Motel lease for sale: What is it and how does it work?

There are three ways of entering the industry. Buying a Freehold Going Concern motel (land Buildings and business), buying an Investment Motel (land & Buildings only) or buying a lease motel (business only).

For those of us who have been in the Motel Industry for a long time the answer to the above question seems obvious but we forget the day when we first entered the industry and asked the very same question.

There are three ways of entering the industry. Buying a Freehold Going Concern motel ( land Buildings and business), buying an Investment Motel (land & Buildings only) or buying a lease motel (business only). The lease business is the most common way of entering the industry with approx 90 to 95% of motels run under a lease situation.

In the lease situation a purchaser buys the right to operate the motel business from the premises for the number of years determined by the lease, the goodwill of the business and the chattels.

The lease is the document which dictates the terms and conditions within which the purchaser must operate the business. There is no standard motel lease and they can be quite varied so it is essential when purchasing a motel that the purchaser has a solicitor familiar with the motel industry review the lease and advise them on the various terms. The lease will specify the obligations of both the lessor (landlord) and lessee(purchaser). Once the lease is set up the terms are valid and can only be changed by mutual consent of both parties. The terms of a lease are usually relevant to the use of the land & Buildings and not specific to the way in which the business is operated. For example, the lease may stipulate the building must be painted every 10 years but would not stipulate where the business was to advertise.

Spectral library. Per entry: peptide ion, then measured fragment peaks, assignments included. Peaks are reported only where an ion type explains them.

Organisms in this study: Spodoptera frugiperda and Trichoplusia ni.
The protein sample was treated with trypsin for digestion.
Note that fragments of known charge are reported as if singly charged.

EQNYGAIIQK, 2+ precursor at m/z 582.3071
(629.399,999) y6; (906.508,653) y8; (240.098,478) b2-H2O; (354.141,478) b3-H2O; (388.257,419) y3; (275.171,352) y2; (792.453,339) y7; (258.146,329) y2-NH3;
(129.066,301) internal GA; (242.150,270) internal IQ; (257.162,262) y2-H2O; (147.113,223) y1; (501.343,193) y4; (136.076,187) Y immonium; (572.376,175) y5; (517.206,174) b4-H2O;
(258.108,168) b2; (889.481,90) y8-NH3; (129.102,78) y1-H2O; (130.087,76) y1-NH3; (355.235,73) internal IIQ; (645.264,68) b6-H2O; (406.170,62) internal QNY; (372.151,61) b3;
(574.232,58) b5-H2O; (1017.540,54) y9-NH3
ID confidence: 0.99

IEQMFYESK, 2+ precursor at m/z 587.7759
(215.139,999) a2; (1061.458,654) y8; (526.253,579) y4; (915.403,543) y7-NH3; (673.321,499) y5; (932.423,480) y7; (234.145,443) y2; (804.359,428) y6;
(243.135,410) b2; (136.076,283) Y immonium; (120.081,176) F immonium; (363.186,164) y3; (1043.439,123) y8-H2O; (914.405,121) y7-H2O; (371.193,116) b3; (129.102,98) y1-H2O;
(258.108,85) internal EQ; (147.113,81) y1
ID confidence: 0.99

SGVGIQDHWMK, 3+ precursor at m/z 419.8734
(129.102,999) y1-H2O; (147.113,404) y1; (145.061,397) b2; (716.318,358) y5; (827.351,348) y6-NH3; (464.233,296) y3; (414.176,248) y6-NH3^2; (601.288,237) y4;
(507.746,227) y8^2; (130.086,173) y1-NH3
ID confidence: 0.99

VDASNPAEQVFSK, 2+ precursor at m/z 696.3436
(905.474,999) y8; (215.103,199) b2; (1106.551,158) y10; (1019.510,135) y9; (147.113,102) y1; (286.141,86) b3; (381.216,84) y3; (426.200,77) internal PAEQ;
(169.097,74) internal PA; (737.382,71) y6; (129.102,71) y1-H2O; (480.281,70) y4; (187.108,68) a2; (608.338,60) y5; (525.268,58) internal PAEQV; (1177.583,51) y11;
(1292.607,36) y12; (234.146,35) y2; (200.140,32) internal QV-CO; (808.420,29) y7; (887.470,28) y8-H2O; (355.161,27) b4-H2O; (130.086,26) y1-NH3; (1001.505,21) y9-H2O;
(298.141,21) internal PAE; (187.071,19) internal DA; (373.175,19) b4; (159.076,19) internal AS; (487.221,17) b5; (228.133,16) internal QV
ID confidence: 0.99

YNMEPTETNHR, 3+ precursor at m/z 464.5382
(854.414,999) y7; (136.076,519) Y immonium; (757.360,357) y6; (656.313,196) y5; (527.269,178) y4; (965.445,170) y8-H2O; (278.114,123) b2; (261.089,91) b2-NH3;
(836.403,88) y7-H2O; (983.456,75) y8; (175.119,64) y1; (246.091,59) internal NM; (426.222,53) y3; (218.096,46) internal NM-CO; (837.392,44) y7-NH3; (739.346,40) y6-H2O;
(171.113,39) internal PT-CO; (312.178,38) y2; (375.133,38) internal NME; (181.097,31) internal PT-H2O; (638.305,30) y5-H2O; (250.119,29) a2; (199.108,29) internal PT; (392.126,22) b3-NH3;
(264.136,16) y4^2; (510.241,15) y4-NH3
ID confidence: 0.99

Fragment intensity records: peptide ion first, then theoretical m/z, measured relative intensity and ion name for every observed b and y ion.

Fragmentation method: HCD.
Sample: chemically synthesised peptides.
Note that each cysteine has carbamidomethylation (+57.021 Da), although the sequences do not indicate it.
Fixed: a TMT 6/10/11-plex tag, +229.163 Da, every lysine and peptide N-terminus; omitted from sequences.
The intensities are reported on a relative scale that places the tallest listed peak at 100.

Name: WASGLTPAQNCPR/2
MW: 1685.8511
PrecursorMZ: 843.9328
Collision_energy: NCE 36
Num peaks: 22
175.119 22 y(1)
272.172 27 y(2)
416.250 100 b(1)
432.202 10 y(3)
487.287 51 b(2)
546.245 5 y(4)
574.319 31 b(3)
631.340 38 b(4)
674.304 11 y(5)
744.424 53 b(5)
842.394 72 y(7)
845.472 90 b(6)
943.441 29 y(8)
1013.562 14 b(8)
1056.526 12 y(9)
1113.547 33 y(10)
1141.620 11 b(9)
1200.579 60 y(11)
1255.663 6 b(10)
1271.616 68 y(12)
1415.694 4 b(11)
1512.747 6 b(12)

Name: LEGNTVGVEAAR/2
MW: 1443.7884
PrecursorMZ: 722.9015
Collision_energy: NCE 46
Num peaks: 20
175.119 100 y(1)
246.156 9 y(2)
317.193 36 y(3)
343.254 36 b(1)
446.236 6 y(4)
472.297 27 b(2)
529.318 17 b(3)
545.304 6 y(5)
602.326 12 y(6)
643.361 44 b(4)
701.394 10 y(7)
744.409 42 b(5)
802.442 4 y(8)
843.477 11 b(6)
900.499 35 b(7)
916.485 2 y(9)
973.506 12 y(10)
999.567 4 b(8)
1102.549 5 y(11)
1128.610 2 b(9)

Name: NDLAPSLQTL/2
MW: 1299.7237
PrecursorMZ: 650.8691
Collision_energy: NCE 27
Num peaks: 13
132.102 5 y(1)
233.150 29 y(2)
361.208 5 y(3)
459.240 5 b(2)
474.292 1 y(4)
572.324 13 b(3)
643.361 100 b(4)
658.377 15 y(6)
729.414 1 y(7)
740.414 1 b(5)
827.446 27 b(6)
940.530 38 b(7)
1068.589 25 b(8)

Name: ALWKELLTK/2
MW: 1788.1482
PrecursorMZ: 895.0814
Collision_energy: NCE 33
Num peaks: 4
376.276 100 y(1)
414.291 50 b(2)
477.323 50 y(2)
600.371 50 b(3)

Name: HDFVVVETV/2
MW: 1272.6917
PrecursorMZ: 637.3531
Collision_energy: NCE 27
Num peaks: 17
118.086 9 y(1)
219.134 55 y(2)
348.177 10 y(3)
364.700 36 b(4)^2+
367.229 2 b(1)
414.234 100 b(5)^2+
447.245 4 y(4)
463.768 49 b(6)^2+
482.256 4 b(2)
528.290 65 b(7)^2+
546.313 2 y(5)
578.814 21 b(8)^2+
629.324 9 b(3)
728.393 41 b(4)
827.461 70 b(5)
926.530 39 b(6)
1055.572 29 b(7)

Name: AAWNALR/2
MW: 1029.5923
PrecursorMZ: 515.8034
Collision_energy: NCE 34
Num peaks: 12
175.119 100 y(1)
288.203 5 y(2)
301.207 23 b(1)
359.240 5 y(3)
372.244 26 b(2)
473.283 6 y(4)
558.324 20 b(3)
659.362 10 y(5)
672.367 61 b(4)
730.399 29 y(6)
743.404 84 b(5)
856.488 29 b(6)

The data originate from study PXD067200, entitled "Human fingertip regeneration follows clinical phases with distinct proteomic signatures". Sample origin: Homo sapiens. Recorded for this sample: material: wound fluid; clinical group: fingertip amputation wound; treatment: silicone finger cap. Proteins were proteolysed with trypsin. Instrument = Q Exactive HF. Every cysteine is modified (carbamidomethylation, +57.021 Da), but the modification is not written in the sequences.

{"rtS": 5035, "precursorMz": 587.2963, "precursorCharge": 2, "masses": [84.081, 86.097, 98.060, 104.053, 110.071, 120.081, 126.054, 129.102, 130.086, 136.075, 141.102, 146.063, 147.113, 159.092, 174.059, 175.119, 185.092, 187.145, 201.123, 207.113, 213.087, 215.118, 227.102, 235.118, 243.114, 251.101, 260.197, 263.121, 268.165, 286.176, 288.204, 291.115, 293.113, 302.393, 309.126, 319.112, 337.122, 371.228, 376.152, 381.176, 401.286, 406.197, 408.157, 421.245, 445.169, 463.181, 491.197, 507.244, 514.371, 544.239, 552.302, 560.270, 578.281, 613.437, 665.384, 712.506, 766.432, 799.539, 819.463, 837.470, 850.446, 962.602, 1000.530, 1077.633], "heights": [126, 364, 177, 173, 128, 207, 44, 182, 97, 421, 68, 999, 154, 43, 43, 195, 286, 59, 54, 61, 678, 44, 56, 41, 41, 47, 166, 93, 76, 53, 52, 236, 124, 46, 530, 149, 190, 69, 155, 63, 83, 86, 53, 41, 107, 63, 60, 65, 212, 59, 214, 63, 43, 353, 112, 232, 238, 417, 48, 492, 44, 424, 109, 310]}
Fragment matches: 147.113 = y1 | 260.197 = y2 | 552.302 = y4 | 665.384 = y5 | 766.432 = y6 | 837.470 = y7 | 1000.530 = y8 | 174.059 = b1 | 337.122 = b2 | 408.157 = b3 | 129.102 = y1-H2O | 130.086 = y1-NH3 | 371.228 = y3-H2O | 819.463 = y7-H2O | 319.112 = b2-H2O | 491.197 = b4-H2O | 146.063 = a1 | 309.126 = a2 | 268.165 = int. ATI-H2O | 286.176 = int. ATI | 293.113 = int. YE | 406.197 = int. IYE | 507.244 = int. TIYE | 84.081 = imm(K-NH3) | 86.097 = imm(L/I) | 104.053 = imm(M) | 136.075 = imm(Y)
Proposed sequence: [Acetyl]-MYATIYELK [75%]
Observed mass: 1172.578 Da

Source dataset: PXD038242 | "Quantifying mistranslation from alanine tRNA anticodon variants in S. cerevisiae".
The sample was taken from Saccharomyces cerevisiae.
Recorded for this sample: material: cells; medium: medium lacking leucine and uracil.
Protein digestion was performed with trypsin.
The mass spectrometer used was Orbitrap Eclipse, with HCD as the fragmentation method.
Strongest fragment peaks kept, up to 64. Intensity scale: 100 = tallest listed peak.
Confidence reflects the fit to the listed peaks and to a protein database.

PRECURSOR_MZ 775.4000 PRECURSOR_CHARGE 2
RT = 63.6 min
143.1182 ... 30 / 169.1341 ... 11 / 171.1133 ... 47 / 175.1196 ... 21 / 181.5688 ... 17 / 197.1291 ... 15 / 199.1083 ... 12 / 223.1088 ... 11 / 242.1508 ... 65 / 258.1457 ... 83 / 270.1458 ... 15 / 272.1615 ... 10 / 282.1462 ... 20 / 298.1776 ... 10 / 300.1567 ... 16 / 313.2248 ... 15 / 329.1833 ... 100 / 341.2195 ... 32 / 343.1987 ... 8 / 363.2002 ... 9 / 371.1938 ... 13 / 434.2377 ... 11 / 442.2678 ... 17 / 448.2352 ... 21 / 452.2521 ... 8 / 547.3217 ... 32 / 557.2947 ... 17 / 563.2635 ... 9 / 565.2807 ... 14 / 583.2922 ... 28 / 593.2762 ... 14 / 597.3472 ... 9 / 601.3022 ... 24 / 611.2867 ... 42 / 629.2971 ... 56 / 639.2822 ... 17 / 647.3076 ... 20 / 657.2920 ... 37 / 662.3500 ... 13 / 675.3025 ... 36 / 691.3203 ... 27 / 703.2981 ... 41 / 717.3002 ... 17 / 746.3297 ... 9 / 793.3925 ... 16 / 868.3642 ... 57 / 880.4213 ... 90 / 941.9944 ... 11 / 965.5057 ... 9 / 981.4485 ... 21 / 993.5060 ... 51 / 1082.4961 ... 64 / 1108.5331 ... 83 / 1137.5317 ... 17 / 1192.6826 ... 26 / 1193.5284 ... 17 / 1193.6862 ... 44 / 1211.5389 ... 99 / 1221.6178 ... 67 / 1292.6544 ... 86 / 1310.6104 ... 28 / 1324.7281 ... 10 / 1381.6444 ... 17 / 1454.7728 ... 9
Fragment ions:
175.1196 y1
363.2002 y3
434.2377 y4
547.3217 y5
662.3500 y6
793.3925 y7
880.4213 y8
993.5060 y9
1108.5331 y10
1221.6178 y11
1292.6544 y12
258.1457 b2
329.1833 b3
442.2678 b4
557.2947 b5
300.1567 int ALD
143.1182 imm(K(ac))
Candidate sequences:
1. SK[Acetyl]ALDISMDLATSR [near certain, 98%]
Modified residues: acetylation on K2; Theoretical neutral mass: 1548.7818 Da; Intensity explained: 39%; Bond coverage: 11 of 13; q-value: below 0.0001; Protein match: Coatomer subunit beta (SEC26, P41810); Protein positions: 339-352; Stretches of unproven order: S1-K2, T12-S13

If the lease is purchased from an incumbent lessee then the purchaser is assigned the lease with the current terms and conditions and therefore becomes bound by those terms. The length of the lease is an important factor as this provides for you to operate the motel in the premises for that length of time. It is usual for a purchaser to want a lease with at least 20 years still to run. If the lease is shorter than 20 years the lessor may extend the term and it is usual for this to attract a cost.

The goodwill of a motel lease business includes the client base and business procedures which the current owner has developed. If a purchaser was buying a new motel with no previous history they would need to develop a customer base and would only gradually build the occupancy and turnover. By purchasing an established business this has already been developed and means the incoming lessee can expect a general level of income right from day one. This goodwill may also include branding, logos, websites etc. and the database of customers for the motel.

The chattels are a tangible asset; they usually consist of all the furniture within the motel, the carpets, curtains, appliances, fridges, stoves etc. If anything is hired this should be disclosed within the information provided to purchasers enquiring about the motel. A chattels list will be provided with the motel information or as part of the due diligence process at the latest and these items become the property of the purchaser.

Thus when buying a motel lease a purchaser is bound by the terms of the lease but has the ability to operate the actual business in a manner which they wish to. The financial decisions, the choice of chattels & soft furnishings, the marketing decisions and the operational decisions such as staffing are all undertaken by the lessee without needing the input of the landlord.

If you have any specific questions relating to motels or leases please feel free to comment or contact me directly and I will endeavour to answer them for you.